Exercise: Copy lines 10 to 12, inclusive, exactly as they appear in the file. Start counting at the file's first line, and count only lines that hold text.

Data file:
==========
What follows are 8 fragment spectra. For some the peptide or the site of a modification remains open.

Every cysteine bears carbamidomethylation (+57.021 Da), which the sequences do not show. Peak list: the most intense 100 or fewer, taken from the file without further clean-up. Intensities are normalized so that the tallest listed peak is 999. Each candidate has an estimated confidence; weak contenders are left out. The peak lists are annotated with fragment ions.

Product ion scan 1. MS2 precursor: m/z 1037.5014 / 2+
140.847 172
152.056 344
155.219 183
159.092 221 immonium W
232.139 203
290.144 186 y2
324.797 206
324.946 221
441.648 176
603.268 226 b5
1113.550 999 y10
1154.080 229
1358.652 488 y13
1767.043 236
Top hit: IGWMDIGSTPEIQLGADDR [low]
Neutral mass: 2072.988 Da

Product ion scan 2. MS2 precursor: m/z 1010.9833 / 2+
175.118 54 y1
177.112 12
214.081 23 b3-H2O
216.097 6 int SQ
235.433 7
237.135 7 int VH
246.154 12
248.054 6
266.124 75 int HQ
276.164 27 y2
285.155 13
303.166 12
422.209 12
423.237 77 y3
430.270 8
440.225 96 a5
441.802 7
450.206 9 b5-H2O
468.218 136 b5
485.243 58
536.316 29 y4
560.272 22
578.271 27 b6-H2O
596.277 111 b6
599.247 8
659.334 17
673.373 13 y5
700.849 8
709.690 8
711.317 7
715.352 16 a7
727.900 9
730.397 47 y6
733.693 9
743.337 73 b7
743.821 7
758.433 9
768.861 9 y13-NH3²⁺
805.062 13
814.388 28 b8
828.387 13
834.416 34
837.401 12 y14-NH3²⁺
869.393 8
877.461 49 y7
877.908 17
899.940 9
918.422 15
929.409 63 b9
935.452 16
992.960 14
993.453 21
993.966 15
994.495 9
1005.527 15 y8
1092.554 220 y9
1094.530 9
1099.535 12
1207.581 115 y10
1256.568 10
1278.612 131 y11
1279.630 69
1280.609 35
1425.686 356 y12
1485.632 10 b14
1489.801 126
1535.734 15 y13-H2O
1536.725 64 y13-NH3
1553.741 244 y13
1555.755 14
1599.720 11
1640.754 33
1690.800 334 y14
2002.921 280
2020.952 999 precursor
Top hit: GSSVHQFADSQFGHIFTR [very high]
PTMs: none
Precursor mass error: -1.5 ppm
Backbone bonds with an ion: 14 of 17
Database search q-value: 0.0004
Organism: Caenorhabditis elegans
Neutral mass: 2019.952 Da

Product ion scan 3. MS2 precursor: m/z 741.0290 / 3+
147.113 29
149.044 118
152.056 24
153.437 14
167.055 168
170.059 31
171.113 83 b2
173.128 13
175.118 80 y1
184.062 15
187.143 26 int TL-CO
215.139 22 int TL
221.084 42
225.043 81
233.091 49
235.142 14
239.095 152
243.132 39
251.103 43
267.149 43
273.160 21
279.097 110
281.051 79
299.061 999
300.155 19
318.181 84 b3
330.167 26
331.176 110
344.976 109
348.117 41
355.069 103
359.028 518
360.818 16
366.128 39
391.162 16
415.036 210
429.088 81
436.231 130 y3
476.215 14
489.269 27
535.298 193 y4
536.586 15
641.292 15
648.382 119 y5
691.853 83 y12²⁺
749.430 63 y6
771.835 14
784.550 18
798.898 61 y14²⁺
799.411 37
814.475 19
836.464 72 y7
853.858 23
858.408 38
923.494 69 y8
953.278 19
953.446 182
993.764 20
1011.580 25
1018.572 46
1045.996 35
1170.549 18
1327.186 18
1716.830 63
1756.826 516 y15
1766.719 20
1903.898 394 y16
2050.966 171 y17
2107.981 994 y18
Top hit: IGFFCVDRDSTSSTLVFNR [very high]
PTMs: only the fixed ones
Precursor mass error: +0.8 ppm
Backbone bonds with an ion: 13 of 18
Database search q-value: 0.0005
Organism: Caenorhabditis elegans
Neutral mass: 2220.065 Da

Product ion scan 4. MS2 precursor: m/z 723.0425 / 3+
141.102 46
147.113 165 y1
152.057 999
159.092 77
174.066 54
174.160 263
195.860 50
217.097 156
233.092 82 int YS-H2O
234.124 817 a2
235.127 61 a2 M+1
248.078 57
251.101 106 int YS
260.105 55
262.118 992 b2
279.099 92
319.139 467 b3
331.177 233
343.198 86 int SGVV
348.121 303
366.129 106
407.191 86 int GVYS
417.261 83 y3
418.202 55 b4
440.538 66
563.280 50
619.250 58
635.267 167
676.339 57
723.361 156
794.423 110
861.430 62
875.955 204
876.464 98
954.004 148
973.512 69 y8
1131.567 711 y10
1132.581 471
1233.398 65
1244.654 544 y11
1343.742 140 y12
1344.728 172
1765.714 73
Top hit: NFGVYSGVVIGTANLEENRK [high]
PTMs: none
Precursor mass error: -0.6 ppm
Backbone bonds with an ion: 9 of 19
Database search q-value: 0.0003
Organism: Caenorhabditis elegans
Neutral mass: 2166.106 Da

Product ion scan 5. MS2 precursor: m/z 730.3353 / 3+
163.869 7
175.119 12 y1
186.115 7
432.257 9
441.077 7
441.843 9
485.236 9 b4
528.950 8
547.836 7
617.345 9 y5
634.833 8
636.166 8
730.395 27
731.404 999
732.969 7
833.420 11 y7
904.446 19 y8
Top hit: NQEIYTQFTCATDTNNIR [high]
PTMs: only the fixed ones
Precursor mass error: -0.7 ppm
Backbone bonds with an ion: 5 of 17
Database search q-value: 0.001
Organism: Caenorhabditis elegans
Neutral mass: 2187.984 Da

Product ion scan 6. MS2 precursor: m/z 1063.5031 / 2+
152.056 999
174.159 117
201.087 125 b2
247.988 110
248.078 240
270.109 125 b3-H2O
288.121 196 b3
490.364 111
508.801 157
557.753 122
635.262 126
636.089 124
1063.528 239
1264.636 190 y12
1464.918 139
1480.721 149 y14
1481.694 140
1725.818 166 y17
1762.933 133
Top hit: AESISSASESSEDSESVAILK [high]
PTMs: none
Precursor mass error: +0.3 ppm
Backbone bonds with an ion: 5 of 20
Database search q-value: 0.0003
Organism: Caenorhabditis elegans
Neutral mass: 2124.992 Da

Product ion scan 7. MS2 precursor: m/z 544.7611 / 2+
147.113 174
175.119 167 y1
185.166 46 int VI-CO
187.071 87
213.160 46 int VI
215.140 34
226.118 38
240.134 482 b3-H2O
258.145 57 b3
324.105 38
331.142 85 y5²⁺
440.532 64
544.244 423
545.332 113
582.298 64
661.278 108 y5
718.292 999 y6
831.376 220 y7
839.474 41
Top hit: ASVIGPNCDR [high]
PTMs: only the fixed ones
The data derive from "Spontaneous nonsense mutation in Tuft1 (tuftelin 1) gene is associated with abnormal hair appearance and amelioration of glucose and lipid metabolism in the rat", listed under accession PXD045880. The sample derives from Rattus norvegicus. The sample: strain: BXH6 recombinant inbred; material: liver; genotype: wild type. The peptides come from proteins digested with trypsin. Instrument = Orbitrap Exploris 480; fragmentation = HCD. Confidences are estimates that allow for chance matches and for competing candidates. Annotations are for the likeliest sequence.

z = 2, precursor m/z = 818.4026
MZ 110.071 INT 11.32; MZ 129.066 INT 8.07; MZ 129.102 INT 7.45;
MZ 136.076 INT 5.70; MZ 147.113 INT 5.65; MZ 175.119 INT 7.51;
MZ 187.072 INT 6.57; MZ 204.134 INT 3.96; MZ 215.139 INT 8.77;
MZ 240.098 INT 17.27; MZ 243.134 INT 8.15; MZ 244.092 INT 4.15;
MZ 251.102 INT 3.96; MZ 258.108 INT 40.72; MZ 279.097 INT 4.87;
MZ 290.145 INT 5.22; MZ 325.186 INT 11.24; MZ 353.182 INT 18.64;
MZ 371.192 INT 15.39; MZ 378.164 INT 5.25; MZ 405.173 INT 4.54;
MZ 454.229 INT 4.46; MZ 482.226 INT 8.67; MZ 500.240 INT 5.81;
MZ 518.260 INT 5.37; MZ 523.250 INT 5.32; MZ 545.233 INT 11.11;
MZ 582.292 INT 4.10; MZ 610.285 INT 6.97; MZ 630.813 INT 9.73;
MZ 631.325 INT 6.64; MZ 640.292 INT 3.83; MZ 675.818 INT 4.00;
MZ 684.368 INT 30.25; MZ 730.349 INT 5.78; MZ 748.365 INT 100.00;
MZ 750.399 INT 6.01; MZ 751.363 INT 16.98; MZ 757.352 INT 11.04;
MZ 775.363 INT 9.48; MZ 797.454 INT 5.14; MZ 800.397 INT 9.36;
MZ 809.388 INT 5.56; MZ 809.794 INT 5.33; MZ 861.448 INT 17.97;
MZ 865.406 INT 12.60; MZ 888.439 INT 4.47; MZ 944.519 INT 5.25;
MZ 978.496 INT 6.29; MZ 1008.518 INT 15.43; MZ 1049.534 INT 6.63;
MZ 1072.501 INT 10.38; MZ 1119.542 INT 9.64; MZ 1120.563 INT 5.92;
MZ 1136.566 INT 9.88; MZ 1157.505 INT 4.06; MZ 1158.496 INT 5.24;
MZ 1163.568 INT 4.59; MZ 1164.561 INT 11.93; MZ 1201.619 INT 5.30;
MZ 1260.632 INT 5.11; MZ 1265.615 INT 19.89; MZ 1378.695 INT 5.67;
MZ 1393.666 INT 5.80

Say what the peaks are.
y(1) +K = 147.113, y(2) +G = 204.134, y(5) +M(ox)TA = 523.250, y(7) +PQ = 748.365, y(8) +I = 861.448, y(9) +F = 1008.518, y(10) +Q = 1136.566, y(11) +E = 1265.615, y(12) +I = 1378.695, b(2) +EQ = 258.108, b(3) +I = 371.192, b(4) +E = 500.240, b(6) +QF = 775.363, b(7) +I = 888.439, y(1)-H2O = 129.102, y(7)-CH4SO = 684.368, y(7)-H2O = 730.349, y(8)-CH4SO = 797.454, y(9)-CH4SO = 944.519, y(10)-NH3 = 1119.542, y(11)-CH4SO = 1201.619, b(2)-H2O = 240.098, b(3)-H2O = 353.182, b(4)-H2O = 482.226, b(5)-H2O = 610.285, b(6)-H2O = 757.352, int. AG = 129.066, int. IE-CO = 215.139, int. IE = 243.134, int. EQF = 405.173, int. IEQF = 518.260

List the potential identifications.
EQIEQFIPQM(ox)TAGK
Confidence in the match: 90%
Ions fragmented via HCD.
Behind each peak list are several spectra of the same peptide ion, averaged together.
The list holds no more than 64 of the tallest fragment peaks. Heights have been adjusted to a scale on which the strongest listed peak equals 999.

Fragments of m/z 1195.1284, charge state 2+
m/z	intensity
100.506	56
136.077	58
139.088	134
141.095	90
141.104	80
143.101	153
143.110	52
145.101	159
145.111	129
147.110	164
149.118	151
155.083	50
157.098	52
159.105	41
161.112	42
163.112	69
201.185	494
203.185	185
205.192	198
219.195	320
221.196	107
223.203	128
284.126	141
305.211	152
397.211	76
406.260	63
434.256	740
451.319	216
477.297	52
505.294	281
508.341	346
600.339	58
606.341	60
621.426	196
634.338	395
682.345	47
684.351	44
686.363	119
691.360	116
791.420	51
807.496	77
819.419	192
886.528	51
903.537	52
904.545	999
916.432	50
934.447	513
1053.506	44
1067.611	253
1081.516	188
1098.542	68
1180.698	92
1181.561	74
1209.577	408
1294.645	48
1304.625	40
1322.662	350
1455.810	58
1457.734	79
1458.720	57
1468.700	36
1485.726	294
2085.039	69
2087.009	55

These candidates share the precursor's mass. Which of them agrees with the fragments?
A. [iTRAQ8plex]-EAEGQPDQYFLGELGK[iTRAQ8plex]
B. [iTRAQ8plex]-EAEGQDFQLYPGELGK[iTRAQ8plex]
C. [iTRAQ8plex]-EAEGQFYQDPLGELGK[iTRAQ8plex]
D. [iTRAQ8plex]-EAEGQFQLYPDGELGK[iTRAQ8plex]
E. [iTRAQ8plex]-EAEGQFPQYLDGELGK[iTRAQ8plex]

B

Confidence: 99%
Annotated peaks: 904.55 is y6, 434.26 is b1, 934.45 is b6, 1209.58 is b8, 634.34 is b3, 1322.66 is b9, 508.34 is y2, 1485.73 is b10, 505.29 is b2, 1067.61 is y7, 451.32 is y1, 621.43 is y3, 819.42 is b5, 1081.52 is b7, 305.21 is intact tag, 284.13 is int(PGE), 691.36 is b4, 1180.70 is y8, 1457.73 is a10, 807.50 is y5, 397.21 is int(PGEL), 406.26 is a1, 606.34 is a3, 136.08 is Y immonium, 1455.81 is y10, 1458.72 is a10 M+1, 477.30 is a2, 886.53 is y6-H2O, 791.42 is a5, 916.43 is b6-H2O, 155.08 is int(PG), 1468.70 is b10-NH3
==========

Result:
324.797 206
324.946 221
441.648 176